Seasonal Affective Disorder: How to Beat the Winter Blues
SAD can be a serious mental health issue requiring treatment, but it’s mild for some people. Learn more about the disorder and steps you can take to keep your mood on an even keel all year long.
What Is SAD?
SAD is a type of depression that occurs at a certain time of the year and it is more common in women than in men. For most women, the disorder sets in during the fall and continues throughout the winter.
You might feel moody or irritable or sluggish and lacking energy. You might lose interest in normal activities or start to eat more and gain weight. You may sleep more and feel heaviness in your limbs, like it’s just more difficult to get your body going. Symptoms of major depression are also possible if you have SAD, like feeling hopeless and sad, having trouble concentrating, or even feeling suicidal.
How to Beat SAD
Sometimes the winter blues are just that, and in other cases you may have a genuine and serious case of SAD. If you struggle to feel better no matter what you try, you should consider seeing your doctor for treatment recommendations. If your symptoms are mild, these tips could help you get through the winter with a little more bounce in your step:
- Increase your exposure to light. One of the medical treatments for SAD is light therapy. While trying it on your own is not recommended, you can take measures to make sure you are exposed to more light. Lack of sunlight in the winter is a trigger for SAD. Make sure you make your home as sunny as possible. Keep blinds up during the day. Trim trees blocking windows and work near a window if possible. Getting outside for a walk during the day is something you should strive for every day. Even if it’s cold or cloudy, this can help.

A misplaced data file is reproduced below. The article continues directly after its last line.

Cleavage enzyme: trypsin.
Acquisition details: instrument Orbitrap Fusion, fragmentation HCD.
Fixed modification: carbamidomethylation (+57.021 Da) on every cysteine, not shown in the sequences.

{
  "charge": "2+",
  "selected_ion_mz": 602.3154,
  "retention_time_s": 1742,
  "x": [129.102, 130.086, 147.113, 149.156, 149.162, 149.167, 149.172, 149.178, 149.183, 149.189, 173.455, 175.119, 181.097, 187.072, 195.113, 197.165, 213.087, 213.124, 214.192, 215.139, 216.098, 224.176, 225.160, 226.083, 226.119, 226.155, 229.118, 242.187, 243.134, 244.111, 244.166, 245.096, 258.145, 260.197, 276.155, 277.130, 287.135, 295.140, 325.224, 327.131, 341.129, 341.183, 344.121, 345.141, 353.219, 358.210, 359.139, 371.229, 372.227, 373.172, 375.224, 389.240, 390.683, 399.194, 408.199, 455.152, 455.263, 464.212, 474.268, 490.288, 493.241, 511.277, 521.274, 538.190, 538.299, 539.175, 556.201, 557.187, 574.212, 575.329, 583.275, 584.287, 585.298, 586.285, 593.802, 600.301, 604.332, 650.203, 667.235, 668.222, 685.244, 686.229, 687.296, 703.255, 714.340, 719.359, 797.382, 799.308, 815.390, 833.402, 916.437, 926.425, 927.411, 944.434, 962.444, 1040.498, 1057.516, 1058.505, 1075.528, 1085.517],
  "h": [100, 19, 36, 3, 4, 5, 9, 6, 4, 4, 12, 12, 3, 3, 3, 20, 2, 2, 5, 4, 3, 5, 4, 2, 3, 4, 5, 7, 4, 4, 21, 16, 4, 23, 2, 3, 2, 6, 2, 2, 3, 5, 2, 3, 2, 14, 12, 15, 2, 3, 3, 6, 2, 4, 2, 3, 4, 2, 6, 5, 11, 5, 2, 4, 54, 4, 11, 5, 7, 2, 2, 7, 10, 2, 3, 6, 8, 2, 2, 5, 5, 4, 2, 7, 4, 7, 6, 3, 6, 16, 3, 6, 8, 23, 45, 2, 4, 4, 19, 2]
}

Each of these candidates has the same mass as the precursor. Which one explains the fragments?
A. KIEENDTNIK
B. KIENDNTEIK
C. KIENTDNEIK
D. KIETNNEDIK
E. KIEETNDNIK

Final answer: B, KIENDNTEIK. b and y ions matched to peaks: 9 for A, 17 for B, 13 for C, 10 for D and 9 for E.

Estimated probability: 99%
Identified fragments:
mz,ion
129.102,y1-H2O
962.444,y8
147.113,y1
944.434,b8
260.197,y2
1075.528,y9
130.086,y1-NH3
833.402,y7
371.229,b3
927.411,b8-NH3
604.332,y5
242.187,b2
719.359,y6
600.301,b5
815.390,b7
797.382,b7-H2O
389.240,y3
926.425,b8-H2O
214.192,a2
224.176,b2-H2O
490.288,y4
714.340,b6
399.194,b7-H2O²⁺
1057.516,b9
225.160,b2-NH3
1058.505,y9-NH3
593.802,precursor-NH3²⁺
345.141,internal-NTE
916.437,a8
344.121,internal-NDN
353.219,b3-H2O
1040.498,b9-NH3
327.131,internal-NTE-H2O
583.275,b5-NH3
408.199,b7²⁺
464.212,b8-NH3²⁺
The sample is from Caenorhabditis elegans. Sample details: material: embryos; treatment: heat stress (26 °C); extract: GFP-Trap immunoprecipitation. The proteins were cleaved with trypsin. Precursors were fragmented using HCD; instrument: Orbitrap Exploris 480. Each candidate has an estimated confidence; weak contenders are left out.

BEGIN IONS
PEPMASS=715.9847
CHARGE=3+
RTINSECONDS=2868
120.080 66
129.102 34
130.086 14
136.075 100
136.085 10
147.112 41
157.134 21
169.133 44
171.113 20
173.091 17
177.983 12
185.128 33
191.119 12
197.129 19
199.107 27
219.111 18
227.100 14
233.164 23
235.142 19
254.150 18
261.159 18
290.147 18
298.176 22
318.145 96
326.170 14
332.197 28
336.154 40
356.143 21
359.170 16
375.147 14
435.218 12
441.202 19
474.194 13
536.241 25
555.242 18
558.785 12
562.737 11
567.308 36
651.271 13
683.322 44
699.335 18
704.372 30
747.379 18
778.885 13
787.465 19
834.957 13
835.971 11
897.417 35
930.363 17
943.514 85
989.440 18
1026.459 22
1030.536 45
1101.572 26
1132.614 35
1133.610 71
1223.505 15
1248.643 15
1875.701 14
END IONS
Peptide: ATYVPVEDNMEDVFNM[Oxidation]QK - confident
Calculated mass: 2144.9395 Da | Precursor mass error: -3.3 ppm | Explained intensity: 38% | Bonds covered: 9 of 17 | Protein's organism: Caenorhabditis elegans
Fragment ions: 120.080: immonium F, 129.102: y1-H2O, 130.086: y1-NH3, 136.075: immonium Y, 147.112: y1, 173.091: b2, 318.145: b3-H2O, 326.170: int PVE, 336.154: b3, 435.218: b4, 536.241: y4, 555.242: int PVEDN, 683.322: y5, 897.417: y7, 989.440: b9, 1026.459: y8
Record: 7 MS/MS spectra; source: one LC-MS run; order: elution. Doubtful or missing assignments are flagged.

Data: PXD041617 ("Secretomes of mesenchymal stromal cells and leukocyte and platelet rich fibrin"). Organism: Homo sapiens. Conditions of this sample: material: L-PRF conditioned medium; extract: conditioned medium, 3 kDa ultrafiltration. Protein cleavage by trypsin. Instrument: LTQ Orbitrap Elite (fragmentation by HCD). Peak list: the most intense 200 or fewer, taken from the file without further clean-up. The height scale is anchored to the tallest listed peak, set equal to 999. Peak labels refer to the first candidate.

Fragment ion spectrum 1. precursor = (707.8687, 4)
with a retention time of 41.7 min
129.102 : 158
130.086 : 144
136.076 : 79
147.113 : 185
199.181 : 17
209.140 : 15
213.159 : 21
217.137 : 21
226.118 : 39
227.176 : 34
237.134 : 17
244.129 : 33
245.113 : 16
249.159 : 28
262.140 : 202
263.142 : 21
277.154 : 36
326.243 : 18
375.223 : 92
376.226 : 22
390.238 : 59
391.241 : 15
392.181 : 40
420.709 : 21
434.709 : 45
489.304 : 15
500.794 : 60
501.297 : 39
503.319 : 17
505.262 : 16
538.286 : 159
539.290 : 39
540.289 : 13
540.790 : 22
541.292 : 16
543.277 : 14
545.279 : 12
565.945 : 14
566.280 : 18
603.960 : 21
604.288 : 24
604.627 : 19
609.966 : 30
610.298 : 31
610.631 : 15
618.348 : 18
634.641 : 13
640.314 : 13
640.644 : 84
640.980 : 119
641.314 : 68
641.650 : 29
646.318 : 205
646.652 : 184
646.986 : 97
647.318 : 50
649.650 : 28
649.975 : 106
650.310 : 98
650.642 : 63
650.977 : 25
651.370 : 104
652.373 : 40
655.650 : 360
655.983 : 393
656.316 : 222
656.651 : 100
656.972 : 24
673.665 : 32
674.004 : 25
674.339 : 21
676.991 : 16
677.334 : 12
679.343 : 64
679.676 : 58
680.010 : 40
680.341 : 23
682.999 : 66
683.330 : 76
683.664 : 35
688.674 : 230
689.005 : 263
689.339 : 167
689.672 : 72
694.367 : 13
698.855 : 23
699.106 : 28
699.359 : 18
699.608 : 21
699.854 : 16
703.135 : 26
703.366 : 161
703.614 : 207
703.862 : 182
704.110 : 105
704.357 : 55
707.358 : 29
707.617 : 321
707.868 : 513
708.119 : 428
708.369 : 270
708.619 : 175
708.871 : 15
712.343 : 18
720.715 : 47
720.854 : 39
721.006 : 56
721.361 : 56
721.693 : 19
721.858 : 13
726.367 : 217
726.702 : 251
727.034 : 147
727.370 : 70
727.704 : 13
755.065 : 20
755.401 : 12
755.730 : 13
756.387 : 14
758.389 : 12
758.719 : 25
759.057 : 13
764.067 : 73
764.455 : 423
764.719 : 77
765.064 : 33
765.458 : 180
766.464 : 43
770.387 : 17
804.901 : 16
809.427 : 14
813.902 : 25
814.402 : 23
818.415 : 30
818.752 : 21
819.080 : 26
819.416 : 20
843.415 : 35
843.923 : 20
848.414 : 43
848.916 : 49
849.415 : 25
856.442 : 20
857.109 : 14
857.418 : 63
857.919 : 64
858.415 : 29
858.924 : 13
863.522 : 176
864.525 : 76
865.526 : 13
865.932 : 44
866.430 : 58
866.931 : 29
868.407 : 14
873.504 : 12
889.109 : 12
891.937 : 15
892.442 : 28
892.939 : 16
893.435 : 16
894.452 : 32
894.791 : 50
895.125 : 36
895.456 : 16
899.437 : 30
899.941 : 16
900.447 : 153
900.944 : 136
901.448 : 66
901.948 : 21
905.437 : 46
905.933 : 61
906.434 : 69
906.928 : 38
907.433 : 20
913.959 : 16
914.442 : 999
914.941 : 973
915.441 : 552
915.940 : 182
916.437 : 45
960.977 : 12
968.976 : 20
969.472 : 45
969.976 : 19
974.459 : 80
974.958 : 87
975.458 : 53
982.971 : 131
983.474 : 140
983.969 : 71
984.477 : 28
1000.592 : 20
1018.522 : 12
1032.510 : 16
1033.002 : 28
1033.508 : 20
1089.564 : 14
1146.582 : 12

- Exercise regularly. Exercise is a great natural energy and mood booster. Aim to get some exercise every day and do it outside whenever possible. Even just a walk each day can help, but push yourself harder if possible.
- Eat and sleep well. Taking care of your physical health is important when you feel the effects of SAD, and this means more than just regular exercise. Eat a healthful diet every day and strive to get an adequate amount of sleep each night.
- Avoid alcohol. It’s easy to turn to alcohol to try to feel better. Many people drink to relax or relieve stress, but if you are feeling depressed, doing so will only make you feel worse. An occasional social drink is fine, but don’t count on alcohol to get you through the winter.
- Try alternative therapies. There are plenty of alternative practices that claim to help with the symptoms of depression. Most are harmless and worth a try to see if they work for you. Try massage therapy, yoga, meditation or acupuncture.
SAD is only seasonal, but when you’re in the thick of it, it can feel never-ending. Monitor your feelings and moods throughout the winter and if your efforts to beat the winter blues don’t work, see your doctor. Treatment is possible and can help you feel better.